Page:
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Contact: Linda LaPointe,
Work & eldercare is a difficult marriage for the half of all employees who are caring for an aging loved one.
You may know the facts:
The cost of absenteeism, shortened or interrupted work days is $29 billion a year.
The cost of replacing employees who leave due to eldercare responsibilities is $4.93 billion a year.
Many spend up to 8 hours per week on the phone with eldercare issues, come in late & take more time off.
One half of employees care for dependent adults.
Three fourths of elder caregivers are in the workforce.
One third of caregivers acknowledge their eldercare responsibilities interfere with work.
These issues not only concern the employer, they also greatly concern the employee who wants to do a good job. Yet most caregivers don’t know what kind of help or information to ask for and often tell Linda LaPointe, CaregiverCoach, “It’s difficult to concentrate on a project when I feel like you should make a call or stop in to check on Mom & Dad.” “Education is the key,” LaPointe says, “so caregivers have some idea what to expect and how to help.”
Having seen both sides of the aging situation as a former administrator and now as a Geriatric Care Manager, Linda LaPointe remembers the day she knew what she would do to help families in crisis. She tells us about it:
The 60ish man looked to be assisting his father from the passenger side of the car, when he suddenly and shockingly, in one swift movement, slammed the car door, leapt to the sidewalk and yelled, “You old f—— son of a b——!”, leaving the older man in the car.
Watching this from the next car, it was the final straw. I was determined to develop a simulation so that adult children of aging parents could get some idea what it must be like to grow old and how they can assist their loved ones, as so often they don’t know what to do.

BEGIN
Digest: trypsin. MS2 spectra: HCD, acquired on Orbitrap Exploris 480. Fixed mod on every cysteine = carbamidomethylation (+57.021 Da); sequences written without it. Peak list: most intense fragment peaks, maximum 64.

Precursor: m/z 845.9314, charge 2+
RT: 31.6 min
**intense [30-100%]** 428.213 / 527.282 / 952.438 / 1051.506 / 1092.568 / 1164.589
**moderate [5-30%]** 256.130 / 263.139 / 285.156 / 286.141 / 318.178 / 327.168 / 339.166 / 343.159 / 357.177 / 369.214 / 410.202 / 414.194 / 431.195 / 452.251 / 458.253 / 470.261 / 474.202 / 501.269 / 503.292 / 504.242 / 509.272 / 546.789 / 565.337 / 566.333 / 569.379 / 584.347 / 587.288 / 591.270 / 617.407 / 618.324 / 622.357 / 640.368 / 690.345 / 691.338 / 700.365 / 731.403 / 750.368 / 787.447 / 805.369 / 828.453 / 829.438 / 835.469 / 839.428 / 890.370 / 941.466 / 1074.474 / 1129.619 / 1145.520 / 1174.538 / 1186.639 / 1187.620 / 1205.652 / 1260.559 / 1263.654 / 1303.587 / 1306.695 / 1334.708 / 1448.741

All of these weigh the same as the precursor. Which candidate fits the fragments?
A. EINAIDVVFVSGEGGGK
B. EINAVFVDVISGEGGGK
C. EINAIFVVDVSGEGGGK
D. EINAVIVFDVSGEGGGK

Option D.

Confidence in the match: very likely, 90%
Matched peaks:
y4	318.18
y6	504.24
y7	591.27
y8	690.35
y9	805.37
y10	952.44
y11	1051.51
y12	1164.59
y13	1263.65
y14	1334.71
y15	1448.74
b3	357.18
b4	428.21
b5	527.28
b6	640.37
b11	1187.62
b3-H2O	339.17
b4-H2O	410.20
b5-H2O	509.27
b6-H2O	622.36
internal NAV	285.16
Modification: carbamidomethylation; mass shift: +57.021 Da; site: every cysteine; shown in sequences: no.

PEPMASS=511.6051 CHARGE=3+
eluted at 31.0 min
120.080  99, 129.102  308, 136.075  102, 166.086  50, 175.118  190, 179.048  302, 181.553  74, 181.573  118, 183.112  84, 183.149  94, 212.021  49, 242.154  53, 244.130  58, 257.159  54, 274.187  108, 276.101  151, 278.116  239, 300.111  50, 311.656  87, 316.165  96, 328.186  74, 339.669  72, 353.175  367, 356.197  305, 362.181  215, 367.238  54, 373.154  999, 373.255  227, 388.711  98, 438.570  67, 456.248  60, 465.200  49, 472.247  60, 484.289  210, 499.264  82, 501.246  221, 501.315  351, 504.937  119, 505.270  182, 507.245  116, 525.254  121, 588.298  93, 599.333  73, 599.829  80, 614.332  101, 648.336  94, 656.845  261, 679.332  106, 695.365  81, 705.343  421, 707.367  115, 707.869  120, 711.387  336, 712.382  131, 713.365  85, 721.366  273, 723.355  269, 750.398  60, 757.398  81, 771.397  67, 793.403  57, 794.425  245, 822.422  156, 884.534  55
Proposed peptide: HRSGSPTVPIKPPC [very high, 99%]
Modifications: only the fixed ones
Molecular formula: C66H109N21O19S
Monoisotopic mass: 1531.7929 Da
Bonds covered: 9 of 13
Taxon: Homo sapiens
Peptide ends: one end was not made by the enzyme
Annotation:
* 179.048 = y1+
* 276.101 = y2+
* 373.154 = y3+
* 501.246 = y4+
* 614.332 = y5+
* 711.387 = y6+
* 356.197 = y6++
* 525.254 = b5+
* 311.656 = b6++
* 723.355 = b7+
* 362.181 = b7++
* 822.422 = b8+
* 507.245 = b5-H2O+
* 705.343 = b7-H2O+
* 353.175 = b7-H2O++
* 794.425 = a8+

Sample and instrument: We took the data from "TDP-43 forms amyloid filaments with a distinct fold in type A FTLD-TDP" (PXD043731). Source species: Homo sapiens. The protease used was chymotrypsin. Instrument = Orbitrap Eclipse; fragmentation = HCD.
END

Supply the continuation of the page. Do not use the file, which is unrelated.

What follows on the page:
The hurt, the fear, the anger, the defeat, the exhaustion; I’d seen it all, over and over again. I could not remember how many times I had told caregivers, “S/he isn’t doing that on purpose just to upset you.” Some, relieved, believed me. Others, resentful, would never believe me.
In My Shoes: Growing Old is now a boardgame. “People can attend days of lecture and seminars and not be as affected as when they spend one hour moving around the gameboard, living ‘in my shoes’, as one who is aging.” declares Linda LaPointe, author of the simulation. She has watched players “come away with more understanding, patience and empathy after they have ‘experienced’ being an elder facing the many challenges, joys and losses.” It is good for employee assistance professionals, administrators and direct supervisors as well as the workers who are caregivers.
LaPointe explains that we learn more when our emotions are called upon. We are engaged and energized by our feelings, not by facts. “When we can really ‘feel your pain’ we don’t forget it.” Emotions impress or imprint upon our memories. “One woman thanked me for a ‘beautiful piece of work’. I’m glad that so many have been positively impacted by it. I did it with great respect and compassion, yet kept the humor and a lighthearted, upbeat optimism.” LaPointe is gratified when people are heard to say, “Now I really get it….in my gut.”
Years in the making, this new and innovative learning tool, In My Shoes: Growing Old is now available to the general public, employers and long term care communities for training staff. Players will experience:
•physical, social, financial, spiritual & emotional aspects of aging
•common conditions of aging
•adaptive devices & treatments available to retain independence
•tips to age gracefully or to help others do so
•long term care & advanced planning options
It can be used over and over, and has an accompanying manual packed with instructions, information, resources and exercises which can be used to create a 1-8 hour educational session. Training can be fun & games. Step up to the challenge with In My Shoes: Growing Old. Montreal home care